In a previous post I wrote about the dynamics of ISD in response to Ellen Wagner's blog in which she noted that the biggest complaint about ADDIE is that it is too linear. In her post Ellen states that ADDIE is a process model, not a learning model. That's quite true, but now we have to ask what is the purpose of that process? And it is not instruction, but rather learning. That is, instruction is the means but learning is the real goal.
While some may think this is just a way to give ADDIE a new makeover, it is actually an older concept than the dynamic evolution of ADDIE for Bèla Bànàthy, an instructional system design pioneer, wrote about this in 1968. In his book, Instructional Systems, Bànàthy noted that in such a system instruction is part of the process while learning is the main purpose (to gain knowledge and skills). He also noted, "The effectiveness of an instructional system, therefore, can be measured by assessing the degree to which it provides for the learner a system for learning. An instructional system serves its purpose to the extent to which it brings about in the environment of the learner all the possible interactions that result in the attainment of the desired performance."
Since learning is the true purpose of ISD or ADDIE, then it has to be even more robust. However, we must first make a distinction between two terms — Instructional System Design (ISD), which includes ADDIE, and Instructional Design (ID). And for that we can thank Jerome van Merriënboer who discusses the two terms in his book, Training Complex Cognitive Skills.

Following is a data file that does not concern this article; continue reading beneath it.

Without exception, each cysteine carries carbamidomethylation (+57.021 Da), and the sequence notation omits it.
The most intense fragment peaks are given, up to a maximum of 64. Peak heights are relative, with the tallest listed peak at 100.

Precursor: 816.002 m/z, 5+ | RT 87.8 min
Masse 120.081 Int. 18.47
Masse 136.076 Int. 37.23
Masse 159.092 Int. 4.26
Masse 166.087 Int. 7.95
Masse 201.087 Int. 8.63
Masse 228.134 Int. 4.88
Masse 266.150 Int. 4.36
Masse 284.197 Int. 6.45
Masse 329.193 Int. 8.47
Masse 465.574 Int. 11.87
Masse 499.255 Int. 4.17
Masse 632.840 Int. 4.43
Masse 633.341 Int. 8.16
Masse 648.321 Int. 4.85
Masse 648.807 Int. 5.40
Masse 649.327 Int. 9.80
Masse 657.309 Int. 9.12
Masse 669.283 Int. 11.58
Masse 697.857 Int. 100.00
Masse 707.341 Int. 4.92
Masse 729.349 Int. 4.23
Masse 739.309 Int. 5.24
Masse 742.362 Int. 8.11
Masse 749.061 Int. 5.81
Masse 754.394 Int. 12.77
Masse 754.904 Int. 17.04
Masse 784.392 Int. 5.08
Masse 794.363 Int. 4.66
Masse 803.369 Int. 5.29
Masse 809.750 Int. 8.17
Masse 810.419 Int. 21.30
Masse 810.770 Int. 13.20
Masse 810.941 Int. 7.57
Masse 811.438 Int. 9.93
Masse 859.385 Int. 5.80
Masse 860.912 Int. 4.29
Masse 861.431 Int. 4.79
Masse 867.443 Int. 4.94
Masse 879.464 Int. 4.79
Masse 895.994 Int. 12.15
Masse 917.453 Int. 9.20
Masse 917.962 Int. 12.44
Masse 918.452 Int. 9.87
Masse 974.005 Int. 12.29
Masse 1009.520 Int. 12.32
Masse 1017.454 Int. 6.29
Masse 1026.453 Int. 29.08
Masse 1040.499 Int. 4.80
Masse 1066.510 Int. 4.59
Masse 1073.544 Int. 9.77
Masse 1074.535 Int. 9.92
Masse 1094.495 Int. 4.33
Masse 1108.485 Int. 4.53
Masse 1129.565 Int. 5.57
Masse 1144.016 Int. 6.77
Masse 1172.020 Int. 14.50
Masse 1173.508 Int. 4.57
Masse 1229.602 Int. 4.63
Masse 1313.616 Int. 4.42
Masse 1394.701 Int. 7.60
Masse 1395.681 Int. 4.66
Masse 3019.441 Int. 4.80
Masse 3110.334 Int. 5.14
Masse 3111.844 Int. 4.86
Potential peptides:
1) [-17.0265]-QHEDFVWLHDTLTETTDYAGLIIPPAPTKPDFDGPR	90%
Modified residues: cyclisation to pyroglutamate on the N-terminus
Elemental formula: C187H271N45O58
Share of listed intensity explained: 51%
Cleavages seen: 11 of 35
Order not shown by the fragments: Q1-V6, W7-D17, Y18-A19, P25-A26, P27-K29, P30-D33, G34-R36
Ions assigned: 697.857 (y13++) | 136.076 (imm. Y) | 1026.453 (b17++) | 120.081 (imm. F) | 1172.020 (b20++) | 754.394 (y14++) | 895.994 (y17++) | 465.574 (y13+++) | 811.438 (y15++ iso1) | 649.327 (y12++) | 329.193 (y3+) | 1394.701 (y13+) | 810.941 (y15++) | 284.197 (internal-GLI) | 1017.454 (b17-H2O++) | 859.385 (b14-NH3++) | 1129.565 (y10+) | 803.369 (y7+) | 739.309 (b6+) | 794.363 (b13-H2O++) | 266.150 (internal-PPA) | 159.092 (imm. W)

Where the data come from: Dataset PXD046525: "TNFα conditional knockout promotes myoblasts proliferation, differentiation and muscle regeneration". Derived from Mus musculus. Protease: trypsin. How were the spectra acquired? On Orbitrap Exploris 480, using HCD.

ISD has a broad scope and typically divides the instructional process into five phases:
- development or production
- implementation or delivery
ISD models provide guidelines and directions for performing the activities in each of the five phases. The activities in the phases are normally similar to this:
Click image to enlarge
ID models on the other hand are less broad in scope and typically focus on the first two phases of ISD — analysis & design. They concentrate on the job and task analysis and the conversion into a learning strategy & a blueprint ready for production. Having less scope they can go into greater detail. Examples of ID are Merrill's Component Display Theory and Reigeluth's Elaboration Theory
The broad scope and heuristic method of ISD has often been criticized by others because it tells learning designers what to do, but not how to do it. Yet it is this broad and sketchy nature of ISD that gives it such great robustness. Merriënboer writes, "the phases may be listed in a linear order, but in fact are highly interrelated and typically not performed in a linear but in an iterative and cyclic fashion." He further notes that other ID and learning models can be used in conjunction with ISD.
Thus, ISD basically becomes plug and play — you add other components to it on an as-needed-basis. For example, the ISD model below has Action Mapping, 4C/ID, and Prototyping plugged into it for designing a robust learning environment for training complex skills:
Click image to enlarge
The ISD model uses the additional components to extend its capabilities:
- Action Mapping is used for the task analysis and to help pinpoint the learning objectives
- 4C/ID is used to design the instruction for complex cognitive skills
- Prototyping is used to test the instruction and for rapid design
- The ISD model helps to ensure all essential requirements are performed
Taking full advantage of the full evolutionary growth of ISD provides a dynamic and extendable model that provides a process for creating a viable learning process. How have you extended the capabilities of ISD?
Banathy, B. (1968). Instructional Systems. Palo Alto, California: Fearon Publishers.
van Merrienboer, J.J.G. (1997). Training Complex Cognitive Skills: A Four-Component Instructional Design Model for Technical Training. Englewood Cliffs, New Jersey: Educational Technology Publications.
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